Help survey water voles in your area to aid wildlife conservation - The Malvern Observer

Help survey water voles in your area to aid wildlife conservation

Malvern Editorial 15th Apr, 2024   0

BUDDING naturalists are being urged to channel their inner David Attenborough by helping with the search and surveying of water voles in their area.

Wildlife conservation charity People’s Trust for Endangered Species (PTES) are hoping to better understand the species, whose populations have declined by 90 per cent since the 1970’s.

Residents across Worcestershire and the wider West Midlands can get involved in the National Water Vole Monitoring Programme by visiting their nearest stream, river, ditch or canal in search of the endangered species or signs of them.

Volunteer ‘water vole watchers’ can get involved from Monday, April 15 to Saturday, June 15 by recording their findings online.

There are 700 pre-selected sites that volunteers can survey, or a new site can be registered. No prior experience is needed, and free training via Zoom in April and May, and ID guides, are available online.

The results from the survey helps conservationists find where water voles are living, how their populations are changing each year, and most importantly, where they’re no longer found.

This data is crucial so PTES can understand where water voles need the most help and implement targeted conservation efforts to help prevent further decline.

Such efforts include restoring degraded rivers, improving connectivity between wetlands, and controlling the spread of non-native American mink – the water vole’s main predator.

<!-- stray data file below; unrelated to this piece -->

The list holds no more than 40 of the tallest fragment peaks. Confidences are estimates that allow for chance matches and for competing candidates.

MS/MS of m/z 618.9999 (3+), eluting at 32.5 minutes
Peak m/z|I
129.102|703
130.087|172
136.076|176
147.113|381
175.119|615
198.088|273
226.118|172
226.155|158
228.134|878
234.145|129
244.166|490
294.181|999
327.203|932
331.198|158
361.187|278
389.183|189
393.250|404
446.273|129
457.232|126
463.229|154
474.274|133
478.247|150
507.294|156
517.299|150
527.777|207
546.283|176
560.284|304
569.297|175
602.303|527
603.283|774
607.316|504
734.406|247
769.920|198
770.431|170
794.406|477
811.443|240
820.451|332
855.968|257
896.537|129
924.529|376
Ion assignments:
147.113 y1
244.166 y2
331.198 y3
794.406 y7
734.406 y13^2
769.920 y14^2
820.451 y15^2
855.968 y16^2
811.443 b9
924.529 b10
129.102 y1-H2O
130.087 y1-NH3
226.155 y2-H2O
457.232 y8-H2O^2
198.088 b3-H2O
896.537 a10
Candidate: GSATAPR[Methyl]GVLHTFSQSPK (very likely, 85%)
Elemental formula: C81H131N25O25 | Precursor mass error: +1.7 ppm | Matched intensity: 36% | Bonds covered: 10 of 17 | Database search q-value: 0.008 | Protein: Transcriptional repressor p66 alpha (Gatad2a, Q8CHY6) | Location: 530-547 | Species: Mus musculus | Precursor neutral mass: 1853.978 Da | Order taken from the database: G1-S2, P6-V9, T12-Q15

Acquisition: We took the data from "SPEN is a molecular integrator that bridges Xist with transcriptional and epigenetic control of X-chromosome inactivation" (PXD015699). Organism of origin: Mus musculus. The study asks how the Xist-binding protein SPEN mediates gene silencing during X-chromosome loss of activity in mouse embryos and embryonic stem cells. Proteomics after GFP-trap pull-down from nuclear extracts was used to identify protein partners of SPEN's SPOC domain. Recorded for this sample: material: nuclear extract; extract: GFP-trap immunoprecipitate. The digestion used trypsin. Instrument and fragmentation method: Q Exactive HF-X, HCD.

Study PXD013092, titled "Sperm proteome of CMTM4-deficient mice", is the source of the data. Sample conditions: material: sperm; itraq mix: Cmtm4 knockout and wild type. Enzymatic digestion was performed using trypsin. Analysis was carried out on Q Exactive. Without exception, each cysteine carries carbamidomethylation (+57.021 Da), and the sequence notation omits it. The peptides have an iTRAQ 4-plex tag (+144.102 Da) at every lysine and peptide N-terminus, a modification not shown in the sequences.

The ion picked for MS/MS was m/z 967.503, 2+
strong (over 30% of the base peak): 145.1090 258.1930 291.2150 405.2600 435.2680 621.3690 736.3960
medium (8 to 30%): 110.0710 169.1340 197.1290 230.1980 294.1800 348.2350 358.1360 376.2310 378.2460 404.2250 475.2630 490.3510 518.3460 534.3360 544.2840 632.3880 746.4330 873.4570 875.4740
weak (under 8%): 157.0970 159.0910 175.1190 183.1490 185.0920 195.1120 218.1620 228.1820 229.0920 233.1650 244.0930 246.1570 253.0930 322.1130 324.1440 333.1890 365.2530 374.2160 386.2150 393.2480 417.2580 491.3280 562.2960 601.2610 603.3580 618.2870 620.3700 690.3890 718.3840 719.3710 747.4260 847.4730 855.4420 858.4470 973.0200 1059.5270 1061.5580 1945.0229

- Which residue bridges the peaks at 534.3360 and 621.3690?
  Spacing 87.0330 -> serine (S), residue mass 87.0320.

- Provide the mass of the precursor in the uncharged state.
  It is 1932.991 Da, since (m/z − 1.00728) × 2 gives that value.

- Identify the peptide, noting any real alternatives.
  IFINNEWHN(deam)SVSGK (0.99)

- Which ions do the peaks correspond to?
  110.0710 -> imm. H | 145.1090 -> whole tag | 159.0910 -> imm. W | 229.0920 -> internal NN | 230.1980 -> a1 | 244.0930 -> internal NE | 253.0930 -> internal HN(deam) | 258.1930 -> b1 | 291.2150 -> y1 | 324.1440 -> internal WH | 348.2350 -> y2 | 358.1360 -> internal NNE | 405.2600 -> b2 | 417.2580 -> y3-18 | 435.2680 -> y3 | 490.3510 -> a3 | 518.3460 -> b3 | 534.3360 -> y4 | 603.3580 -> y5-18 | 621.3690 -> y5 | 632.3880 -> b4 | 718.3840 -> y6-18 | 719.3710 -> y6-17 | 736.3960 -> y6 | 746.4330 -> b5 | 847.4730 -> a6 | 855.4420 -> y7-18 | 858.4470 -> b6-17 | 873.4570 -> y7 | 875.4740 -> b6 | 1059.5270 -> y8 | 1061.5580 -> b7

Emily Sabin, water vole officer at PTES, explains: “With their glossy dark brown fur, blunt snouts and furry tails, water voles are incredibly cute, but the decline they continue to experience is nothing short of alarming.

“Thankfully, in some areas water voles are starting to make a comeback due to habitat restoration work and increased mink control, but their numbers are still much lower than they should be.

“To prevent any further losses and to hopefully start seeing water voles across our waterways more broadly, we need as many people to take part in our survey as possible.”

Since the National Water Vole Monitoring Programme was established in 2015, a total of 1,174 sites have been surveyed.

These include 677 pre-selected sites by PTES and 497 newly registered sites, showing that even if there isn’t a pre-selected site near to where a volunteer lives, they can still take part.

Emily adds: “Whiling away a few hours along a local waterway surveying for water voles is really enjoyable and rewarding, but it’s also a fantastic way to take part in conservation and to make a difference to the wildlife that lives around us.”

Visit for more information.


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